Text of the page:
MENTAL HEALTH A-Z: G is for Grief; in memory of my Grandad

I peek through the bedroom curtains to find a beautifully foggy morning. After suffering the longest awkward silence in a full lift, I shuffle outside and into the fog. With Chris Martin’s heart-breaking voice running through my earphones and this morning’s breakfast keeping me all warm and fuzzy, I begin my walk towards campus.

Autumn is my favourite time of year, and yet there is something deeply sad about it. Maybe it’s the sight of the leaves withered and decayed on the pavements, lying about until they darken and rot. Or perhaps it’s the sudden darkening of the sky, as if the late afternoon submits itself to the inevitable grasp of winter.

It may be a time for new beginnings, the building up towards celebrations and cosy evenings with blankets and hot chocolates, but it always reminds me of the people who are no longer here to see it.

This morning the falling leaves remind me of the cherry blossom outside of my grandparents’ house. It’s funny how you can’t get out the habit of calling it his house too, even though he’s not around anymore.

I remember peering outside of the living room window, watching as the dusty pink fragments drifted down like confetti. Sometimes I’d wander down the road to the corner shop with Grandad, giggling as I skipped alongside him, in the pure bliss of spring sunshine and a blur of frizzy curls.

It feels strange, walking in a big city alone, twelve years later.

I walk past a shop window already displaying Christmas items and my mind drifts back to the hazy memory of my Auntie’s party when I was ten, perhaps eleven. We’re all sitting in a disorderly circle between the kitchen and the conservatory door, the smaller of us cross-legged on the carpet. In the spirit of family tradition, she hands us each a secret santa present; we all pretend we don’t know it is from her and say our thanks to Father Christmas. Uncle Nen gets a joke book, which he begins reading terrible lines from straight away. They make us all groan but we laugh anyway.

Christmas Eve was never quite the same after he’d gone.

I snap out of it to cross the road. Thoughts are often like this when I walk: fragmented and with a lingering sense of emotion. As though my mind hasn’t quite finished ordering all the elements into their place.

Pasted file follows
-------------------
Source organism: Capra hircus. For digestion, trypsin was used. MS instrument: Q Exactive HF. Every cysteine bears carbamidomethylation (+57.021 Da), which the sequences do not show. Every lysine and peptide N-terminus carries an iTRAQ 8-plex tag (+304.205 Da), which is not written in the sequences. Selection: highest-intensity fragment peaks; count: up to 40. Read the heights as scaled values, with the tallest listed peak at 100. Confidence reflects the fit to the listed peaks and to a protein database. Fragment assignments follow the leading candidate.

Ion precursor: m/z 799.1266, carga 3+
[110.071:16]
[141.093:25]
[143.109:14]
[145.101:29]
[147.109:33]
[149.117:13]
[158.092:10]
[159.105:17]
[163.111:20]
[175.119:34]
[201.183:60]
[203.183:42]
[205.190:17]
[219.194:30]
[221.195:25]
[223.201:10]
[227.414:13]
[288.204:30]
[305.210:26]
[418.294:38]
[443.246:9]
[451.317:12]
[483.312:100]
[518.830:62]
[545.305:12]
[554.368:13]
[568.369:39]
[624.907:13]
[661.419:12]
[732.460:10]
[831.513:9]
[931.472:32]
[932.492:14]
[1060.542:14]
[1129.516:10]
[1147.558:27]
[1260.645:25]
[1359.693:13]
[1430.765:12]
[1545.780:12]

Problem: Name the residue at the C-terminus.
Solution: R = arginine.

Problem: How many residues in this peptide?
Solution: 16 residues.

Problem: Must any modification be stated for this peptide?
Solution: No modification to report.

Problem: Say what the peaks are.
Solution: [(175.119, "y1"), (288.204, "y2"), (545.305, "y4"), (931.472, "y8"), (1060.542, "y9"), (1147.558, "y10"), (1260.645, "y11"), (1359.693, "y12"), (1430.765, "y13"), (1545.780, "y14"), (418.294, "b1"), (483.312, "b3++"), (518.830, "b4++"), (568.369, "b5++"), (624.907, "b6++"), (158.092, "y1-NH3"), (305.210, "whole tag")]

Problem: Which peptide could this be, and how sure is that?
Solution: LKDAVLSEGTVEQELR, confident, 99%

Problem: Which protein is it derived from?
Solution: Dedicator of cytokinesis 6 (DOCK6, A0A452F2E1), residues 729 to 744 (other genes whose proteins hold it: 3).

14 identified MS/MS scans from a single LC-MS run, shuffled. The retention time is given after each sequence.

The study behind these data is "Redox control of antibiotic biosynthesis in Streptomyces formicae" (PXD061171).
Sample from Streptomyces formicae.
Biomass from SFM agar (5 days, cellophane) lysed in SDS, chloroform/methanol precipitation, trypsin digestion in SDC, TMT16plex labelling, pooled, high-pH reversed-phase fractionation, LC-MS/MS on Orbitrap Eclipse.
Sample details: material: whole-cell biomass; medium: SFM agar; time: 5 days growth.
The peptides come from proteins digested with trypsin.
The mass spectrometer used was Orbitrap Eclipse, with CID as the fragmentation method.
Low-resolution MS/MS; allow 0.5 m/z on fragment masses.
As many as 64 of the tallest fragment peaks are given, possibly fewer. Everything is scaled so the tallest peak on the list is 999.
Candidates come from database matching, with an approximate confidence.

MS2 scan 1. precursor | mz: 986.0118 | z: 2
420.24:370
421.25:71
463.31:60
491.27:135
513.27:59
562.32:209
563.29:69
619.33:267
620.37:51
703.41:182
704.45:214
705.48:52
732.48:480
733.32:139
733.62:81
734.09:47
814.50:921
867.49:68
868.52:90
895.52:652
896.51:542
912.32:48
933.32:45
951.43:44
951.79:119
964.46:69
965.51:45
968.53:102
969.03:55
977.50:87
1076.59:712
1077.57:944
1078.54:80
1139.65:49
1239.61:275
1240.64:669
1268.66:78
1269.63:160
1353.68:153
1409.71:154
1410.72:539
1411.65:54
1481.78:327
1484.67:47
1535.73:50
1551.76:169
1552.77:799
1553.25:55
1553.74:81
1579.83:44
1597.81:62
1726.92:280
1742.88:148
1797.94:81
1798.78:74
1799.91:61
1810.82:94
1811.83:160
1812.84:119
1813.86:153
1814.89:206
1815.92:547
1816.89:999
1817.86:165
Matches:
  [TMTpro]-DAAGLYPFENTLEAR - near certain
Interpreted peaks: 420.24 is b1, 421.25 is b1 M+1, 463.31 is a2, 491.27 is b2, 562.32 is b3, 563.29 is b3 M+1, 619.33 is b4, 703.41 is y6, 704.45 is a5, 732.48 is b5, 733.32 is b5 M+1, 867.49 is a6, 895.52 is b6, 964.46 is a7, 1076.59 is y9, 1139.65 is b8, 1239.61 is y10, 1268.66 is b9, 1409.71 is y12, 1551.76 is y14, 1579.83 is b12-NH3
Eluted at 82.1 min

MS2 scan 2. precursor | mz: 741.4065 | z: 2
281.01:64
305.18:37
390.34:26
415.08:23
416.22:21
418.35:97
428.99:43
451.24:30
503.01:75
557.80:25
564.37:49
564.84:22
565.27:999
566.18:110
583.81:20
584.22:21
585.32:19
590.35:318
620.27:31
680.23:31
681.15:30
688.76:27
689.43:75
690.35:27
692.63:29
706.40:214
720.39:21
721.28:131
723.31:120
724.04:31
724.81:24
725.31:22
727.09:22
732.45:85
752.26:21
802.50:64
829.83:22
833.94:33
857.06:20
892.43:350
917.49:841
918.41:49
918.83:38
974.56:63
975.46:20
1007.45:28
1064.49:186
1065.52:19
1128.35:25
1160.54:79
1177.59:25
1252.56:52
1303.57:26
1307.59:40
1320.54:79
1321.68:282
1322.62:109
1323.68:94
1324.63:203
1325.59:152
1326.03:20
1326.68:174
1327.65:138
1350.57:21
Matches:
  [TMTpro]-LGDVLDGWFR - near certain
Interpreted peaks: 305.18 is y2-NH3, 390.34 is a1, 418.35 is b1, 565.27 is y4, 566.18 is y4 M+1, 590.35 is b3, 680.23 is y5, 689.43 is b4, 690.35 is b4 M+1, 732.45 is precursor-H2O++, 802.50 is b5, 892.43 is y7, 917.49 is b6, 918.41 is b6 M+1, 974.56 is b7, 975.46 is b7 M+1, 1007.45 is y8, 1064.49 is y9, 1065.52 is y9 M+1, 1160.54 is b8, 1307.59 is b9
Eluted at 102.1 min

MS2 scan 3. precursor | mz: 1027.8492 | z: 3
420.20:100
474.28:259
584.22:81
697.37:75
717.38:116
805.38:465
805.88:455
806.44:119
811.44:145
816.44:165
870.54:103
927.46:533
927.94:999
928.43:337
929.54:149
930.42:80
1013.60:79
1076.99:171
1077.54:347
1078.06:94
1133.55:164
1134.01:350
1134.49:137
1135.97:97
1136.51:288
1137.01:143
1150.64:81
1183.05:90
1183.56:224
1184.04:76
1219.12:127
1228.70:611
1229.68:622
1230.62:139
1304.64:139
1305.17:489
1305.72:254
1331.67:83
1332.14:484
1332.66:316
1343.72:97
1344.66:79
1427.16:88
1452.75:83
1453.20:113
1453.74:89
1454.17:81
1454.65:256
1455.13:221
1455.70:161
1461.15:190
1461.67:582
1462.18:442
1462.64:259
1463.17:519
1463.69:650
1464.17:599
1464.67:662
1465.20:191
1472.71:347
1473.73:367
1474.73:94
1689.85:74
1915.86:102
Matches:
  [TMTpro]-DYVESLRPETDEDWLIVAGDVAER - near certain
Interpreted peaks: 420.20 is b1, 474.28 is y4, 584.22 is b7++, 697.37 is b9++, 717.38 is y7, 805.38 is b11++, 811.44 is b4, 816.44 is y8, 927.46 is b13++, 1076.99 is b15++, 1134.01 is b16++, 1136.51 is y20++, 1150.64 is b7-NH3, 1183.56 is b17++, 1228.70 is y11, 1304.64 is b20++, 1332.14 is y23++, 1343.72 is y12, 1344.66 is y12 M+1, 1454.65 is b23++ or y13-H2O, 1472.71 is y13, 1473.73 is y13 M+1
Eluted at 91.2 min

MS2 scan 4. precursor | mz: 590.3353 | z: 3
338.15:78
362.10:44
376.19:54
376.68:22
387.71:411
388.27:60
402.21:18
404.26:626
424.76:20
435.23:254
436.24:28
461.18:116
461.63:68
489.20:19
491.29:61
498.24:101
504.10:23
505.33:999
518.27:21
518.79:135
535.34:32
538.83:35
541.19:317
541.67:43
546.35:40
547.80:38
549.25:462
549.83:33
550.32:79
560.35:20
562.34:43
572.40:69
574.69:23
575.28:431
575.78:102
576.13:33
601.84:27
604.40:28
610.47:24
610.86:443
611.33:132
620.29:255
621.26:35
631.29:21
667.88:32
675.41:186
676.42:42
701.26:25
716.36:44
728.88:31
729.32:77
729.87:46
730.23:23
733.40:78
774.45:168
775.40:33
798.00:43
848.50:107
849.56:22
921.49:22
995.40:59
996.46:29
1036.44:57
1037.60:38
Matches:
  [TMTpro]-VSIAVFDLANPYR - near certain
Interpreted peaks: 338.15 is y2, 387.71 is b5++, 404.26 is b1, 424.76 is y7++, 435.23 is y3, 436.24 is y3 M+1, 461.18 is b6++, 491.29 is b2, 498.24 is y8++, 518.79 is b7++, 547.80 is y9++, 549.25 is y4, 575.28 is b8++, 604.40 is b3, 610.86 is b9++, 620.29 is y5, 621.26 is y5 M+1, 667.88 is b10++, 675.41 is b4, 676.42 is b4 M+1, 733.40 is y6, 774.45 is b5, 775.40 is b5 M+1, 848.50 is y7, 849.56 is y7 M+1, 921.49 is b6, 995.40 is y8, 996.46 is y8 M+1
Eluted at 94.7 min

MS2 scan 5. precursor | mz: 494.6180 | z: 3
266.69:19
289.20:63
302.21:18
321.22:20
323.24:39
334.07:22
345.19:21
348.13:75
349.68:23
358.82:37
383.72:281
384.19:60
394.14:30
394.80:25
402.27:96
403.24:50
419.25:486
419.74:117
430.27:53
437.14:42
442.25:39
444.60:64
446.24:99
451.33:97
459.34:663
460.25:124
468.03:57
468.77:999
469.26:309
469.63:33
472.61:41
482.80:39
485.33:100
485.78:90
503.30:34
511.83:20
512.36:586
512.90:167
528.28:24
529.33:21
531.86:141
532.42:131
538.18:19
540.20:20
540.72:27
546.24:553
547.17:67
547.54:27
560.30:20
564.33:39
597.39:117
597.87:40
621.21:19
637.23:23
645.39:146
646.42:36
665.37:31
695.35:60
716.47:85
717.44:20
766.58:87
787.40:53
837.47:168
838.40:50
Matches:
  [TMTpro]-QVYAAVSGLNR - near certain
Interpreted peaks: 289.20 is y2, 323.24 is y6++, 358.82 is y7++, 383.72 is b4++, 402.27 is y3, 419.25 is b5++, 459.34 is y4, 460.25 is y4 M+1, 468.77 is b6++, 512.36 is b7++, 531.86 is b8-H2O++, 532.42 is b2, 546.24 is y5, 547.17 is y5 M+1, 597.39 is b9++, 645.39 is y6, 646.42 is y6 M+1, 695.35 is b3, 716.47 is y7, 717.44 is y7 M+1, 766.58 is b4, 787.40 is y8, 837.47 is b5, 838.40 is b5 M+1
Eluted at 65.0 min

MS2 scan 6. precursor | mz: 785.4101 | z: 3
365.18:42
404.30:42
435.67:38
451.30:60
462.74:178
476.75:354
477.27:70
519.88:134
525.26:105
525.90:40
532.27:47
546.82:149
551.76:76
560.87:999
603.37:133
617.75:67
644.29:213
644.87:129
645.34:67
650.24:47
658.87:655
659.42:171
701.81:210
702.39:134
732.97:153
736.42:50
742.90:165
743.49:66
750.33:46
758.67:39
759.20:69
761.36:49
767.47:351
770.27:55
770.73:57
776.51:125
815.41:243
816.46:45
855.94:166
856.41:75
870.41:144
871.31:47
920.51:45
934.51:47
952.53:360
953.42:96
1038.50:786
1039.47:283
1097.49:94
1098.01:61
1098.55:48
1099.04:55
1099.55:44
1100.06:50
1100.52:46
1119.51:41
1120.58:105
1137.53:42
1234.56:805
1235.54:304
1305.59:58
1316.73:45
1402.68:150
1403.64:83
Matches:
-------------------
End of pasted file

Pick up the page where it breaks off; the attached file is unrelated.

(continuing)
The song changes and I am taken back to that one Easter when everything felt as if it was crashing down. I am back by that coast, walking for miles to try and get rid of the deadlines and thoughts and emotions screaming at me.

But strangely, I almost feel the urge to smile.

It’s as though remembering all these things keeps me moving. Thinking of the times I was at my worst empowers me; I have come so far and will keep getting better.

Recently losing Grandad, who was such a positive influence upon my life but also my little sister’s, has left a raw scar. Being here, walking towards campus, drifts my mind back to the funeral. Every single unknown relative who approached me knew more about my life than I seemed to; he had told everyone he knew how proud he was of all things I’ve done. Some days I almost see him, and wish I could go back and thank him for all the kind things he has said to me. But now it’s all becoming a blur, fading into the mass of unorganised things left floating around my head.

Approaching Cavendish Road my trail of thought gradually comes to an end.

And, as I am sure you have already done whilst reading this emotional ramble, it is at this point when I stand back and realise how twisted my brain actually is.

Perhaps I should stop reading so much depressing literature. If I’m not careful I will turn into Sylvia Plath poem- a lovely but rather depressing form to remain in for too long.

Come to think of it, Coldplay’s Ghost Stories wasn’t the cheeriest move either. Not that I learn; it’ll be the same album accompanying my thoughts on the misty walk home.

Charlie Collett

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